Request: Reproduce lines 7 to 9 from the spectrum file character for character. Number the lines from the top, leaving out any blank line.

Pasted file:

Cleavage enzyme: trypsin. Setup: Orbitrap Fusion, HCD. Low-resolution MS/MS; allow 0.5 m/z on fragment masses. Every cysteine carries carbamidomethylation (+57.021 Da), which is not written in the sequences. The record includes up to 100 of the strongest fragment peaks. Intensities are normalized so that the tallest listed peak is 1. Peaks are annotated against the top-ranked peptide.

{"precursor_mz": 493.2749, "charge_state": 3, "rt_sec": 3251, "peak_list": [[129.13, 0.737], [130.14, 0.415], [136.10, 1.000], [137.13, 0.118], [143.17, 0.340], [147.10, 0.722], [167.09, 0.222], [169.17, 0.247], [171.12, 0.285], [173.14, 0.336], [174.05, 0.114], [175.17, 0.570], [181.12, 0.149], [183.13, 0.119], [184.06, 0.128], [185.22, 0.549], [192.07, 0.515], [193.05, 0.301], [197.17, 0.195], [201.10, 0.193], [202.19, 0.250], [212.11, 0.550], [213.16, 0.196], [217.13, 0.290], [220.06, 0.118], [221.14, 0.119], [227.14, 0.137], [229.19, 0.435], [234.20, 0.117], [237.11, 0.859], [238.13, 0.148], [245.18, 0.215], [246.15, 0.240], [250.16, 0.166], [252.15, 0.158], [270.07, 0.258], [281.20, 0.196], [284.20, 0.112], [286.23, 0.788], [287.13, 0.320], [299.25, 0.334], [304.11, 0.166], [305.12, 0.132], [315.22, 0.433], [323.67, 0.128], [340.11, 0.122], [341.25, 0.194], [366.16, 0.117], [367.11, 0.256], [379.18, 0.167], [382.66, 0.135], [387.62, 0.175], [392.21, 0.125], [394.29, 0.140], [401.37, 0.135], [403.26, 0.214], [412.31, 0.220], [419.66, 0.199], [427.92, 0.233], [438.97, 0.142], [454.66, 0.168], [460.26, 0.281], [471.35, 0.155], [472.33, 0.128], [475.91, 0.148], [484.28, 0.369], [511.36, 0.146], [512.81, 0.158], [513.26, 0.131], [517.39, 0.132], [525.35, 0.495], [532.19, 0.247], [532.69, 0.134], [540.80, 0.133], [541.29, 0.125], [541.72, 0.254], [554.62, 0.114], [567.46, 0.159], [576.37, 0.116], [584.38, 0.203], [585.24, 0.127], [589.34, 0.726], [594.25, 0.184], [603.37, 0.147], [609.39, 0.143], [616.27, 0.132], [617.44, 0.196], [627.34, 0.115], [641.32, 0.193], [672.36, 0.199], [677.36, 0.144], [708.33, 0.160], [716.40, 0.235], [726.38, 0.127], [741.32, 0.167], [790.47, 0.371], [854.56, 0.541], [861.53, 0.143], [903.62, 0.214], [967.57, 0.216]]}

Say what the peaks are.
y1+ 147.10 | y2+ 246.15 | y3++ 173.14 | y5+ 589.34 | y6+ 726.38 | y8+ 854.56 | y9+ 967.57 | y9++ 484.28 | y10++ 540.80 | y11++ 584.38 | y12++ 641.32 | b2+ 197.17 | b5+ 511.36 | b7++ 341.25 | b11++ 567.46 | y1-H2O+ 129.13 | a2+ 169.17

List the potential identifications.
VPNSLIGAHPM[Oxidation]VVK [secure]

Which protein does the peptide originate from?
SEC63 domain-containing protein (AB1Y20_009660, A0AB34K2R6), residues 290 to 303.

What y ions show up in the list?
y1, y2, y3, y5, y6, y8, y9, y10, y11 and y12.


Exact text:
Which protein does the peptide originate from?
SEC63 domain-containing protein (AB1Y20_009660, A0AB34K2R6), residues 290 to 303.

What y ions show up in the list?